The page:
Pure silicon carbide is uncommon in nature and must be produced artificially through synthetic means. The Lely method involves heating a granite crucible at high temperatures to sublimate silicon carbide powder into crystals that are then deposited onto graphite substrates at lower temperatures using another process known as sublimation. When complete, crystals can then be trimmed to their desired sizes and shapes before being doped with impurities such as boron to produce P-type conductivity in SiC.


Silicon carbide’s resistance to high temperatures and radiation make it the ideal material for electronics on spacecraft operating in Venus’ scorching 460 degC surface and Jupiter’s intense atmospheric pressures. Radiation hard silicon carbide electronics will allow smaller spacecraft, more scientific instruments can be included on each mission and longer duration operations – leading to reduced size and weight while improving mission durations.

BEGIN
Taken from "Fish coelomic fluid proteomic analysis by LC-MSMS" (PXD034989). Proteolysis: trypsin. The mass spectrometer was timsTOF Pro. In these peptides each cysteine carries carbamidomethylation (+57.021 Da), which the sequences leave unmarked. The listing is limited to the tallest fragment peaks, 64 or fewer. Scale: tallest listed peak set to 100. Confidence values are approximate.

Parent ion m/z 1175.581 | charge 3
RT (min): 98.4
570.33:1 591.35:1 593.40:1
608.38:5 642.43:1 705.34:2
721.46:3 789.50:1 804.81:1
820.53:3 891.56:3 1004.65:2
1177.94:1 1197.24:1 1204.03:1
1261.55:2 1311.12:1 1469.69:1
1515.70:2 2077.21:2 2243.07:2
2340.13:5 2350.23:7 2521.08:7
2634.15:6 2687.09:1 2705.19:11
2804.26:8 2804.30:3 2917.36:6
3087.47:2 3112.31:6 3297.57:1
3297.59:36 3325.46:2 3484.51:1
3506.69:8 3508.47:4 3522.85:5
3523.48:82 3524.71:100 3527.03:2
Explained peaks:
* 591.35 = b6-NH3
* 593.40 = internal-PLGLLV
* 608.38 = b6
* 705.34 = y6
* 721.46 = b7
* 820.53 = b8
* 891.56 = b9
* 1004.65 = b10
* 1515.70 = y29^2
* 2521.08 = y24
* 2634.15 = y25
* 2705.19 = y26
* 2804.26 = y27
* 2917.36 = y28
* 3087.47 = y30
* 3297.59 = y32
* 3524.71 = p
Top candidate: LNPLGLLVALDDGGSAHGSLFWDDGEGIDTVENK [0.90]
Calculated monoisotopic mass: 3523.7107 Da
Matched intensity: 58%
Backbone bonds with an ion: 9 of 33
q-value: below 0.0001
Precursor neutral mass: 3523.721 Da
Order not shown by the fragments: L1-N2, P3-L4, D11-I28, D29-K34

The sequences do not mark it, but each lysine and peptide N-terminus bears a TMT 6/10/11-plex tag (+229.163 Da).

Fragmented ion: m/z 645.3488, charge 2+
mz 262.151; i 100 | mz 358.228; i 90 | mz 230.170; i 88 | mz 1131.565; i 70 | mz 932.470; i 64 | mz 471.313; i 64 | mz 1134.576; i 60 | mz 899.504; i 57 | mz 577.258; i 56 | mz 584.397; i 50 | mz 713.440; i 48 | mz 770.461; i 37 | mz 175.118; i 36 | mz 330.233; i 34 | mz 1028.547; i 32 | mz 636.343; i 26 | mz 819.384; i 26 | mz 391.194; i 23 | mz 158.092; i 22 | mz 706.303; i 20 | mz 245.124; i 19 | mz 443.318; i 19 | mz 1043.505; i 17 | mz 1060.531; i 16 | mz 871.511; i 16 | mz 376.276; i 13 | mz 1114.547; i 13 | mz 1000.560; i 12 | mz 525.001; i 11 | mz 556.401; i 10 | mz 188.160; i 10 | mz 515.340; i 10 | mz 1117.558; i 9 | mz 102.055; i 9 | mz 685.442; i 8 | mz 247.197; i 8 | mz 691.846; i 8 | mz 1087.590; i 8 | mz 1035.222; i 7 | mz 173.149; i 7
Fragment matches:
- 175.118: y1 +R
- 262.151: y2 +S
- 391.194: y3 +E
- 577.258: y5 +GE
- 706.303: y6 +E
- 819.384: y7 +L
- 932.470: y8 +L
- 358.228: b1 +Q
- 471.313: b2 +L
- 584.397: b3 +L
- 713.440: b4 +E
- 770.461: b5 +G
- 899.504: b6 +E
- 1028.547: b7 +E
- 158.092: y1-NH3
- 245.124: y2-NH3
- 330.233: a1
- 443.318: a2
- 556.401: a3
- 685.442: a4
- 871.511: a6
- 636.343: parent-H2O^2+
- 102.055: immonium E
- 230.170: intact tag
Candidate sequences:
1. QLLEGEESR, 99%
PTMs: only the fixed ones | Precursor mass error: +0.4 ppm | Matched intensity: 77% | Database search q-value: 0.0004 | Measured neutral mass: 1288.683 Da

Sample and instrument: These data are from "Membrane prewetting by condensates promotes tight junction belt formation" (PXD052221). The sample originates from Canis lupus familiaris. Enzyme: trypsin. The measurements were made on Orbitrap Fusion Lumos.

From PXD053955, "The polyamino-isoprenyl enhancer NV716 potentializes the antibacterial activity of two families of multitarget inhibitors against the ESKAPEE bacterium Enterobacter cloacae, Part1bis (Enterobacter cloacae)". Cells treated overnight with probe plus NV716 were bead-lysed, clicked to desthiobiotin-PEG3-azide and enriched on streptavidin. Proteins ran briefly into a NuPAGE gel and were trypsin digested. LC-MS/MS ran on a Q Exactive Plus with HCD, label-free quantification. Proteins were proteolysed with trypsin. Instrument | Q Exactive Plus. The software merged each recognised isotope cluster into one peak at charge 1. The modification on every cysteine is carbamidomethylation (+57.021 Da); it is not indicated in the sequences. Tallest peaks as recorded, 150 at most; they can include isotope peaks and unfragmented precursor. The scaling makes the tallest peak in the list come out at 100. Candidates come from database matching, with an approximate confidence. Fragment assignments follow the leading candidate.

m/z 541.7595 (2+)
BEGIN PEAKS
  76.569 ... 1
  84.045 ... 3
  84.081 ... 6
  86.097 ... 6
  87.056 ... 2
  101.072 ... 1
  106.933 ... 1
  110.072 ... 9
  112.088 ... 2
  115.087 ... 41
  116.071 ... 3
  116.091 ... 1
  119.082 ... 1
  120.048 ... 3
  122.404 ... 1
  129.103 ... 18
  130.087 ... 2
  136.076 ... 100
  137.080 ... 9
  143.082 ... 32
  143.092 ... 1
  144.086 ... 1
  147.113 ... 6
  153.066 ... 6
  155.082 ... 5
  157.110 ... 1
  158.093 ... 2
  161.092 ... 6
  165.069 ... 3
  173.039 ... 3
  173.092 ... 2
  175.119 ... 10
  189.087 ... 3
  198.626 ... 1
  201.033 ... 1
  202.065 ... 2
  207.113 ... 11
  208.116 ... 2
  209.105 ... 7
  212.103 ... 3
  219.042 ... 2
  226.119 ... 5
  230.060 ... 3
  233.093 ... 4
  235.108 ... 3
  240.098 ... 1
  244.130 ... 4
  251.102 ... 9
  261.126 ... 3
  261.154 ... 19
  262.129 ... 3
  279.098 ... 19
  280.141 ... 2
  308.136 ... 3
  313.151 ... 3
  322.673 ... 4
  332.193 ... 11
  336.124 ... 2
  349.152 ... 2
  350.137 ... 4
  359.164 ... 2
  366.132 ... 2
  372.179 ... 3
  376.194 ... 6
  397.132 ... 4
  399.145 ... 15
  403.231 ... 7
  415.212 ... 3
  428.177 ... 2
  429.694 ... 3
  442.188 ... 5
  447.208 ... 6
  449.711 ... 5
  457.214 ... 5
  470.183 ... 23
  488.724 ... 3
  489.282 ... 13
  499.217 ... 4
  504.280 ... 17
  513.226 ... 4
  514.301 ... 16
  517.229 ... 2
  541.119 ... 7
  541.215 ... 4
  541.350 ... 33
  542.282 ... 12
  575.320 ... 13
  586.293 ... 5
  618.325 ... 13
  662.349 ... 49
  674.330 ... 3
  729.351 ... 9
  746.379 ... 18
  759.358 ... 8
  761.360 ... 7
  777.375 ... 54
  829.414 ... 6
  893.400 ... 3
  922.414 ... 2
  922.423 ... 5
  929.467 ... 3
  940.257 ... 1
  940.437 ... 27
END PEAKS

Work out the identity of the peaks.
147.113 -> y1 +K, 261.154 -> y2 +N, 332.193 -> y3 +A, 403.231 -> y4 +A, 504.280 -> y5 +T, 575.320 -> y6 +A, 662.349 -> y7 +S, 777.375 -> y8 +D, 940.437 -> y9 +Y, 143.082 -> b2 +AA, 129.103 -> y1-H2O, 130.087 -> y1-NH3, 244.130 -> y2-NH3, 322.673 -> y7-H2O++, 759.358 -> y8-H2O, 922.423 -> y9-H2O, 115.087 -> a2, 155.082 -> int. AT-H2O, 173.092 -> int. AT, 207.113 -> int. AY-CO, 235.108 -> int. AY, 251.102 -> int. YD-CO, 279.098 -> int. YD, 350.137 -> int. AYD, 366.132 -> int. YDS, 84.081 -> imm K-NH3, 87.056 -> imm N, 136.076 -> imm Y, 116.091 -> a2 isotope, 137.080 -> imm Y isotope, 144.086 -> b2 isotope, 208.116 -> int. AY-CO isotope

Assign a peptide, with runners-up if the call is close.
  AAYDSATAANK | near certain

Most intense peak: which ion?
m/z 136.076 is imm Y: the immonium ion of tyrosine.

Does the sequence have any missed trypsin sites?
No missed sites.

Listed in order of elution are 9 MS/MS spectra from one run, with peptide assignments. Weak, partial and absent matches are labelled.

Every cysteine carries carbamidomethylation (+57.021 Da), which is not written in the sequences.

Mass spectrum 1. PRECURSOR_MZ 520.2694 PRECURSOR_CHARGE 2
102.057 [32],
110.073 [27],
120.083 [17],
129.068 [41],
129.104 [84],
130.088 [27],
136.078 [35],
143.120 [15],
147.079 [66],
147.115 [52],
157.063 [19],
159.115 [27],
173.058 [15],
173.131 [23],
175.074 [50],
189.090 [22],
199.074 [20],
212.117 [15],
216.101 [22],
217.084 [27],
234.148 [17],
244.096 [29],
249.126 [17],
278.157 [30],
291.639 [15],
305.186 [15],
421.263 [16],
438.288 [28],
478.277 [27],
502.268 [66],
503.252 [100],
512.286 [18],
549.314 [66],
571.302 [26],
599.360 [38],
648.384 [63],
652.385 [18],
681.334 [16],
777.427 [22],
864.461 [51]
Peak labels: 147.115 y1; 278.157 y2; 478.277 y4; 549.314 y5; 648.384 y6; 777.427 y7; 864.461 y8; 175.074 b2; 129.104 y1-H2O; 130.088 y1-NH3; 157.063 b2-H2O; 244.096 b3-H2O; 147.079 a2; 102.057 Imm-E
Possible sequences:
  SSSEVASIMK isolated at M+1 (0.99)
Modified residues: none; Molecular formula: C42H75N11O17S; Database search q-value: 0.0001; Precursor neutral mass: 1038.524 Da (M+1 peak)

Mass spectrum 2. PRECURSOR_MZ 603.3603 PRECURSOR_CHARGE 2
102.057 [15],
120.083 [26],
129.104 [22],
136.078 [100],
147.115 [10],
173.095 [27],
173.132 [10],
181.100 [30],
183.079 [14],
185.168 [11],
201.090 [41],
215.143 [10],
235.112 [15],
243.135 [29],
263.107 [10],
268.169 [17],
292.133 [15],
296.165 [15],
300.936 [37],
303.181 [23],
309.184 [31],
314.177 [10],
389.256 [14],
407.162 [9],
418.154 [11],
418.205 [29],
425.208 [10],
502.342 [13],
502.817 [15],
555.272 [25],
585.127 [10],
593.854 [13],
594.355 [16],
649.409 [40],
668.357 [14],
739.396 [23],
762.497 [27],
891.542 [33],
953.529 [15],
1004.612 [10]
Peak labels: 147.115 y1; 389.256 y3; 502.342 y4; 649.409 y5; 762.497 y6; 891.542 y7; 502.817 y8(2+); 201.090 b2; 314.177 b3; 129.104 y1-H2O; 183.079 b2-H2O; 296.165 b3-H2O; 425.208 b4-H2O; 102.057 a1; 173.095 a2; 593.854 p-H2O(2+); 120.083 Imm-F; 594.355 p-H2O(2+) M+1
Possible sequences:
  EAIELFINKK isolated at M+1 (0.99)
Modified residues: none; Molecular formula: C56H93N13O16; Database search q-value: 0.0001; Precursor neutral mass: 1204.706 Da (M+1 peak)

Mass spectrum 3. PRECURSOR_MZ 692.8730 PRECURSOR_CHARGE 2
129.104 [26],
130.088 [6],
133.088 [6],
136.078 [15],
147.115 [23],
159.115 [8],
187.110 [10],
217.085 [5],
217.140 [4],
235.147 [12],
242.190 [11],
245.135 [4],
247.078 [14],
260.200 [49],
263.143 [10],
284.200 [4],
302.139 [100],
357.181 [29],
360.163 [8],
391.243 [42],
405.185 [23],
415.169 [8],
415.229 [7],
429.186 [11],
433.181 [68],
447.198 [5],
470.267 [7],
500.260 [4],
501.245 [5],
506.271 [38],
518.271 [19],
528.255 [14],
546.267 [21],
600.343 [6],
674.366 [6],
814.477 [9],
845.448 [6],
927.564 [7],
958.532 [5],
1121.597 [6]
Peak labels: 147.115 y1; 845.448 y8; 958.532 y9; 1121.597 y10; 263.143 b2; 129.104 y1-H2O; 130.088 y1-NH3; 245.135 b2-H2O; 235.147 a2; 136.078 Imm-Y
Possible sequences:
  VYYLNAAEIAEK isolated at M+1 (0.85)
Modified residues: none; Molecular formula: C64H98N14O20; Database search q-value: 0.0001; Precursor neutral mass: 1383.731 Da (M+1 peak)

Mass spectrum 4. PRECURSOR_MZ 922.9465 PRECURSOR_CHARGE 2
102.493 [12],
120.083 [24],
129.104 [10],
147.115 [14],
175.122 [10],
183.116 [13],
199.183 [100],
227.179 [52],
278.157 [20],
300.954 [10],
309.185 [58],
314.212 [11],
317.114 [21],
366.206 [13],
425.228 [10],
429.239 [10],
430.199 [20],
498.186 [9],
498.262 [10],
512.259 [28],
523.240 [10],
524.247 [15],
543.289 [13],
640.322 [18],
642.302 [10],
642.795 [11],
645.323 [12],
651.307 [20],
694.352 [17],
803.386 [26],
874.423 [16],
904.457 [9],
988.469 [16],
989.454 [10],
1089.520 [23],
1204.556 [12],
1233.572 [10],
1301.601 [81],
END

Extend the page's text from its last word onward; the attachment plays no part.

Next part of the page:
Continuous fiber-reinforced SiC matrix composites (SiCf/SiC) are promising materials for future fusion reactors’ first walls and blankets, as they possess many desirable properties including high temperature mechanical performance with superior damage tolerance to monolithic SiC [1,2], outstanding thermal conductivity and reduced activation to neutron-induced radioactivity [3-6].

Figure 9a-c shows that, according to structural analysis results presented here, both SS-310 and Zry-4 claddings exhibit similar safety margins during primary Tresca stress intervals of an LBLOCA; however, SiC is shown to offer larger margins due to its superior primary Tresca stress values and ultimate tensile strength values than Zry-4.

Figure 11 illustrates that spatial self-shielding effects vary according to cladding type, as shown by Figure 11. As can be seen for each model (SiC or SS-310), Pu-239 buildup differs during LBLOCA tests with fuel pellets from each of them, leading to greater Pu-239 concentration near their respective cladding models (SS-310 model being more likely) during MOL and EOL than SiC model.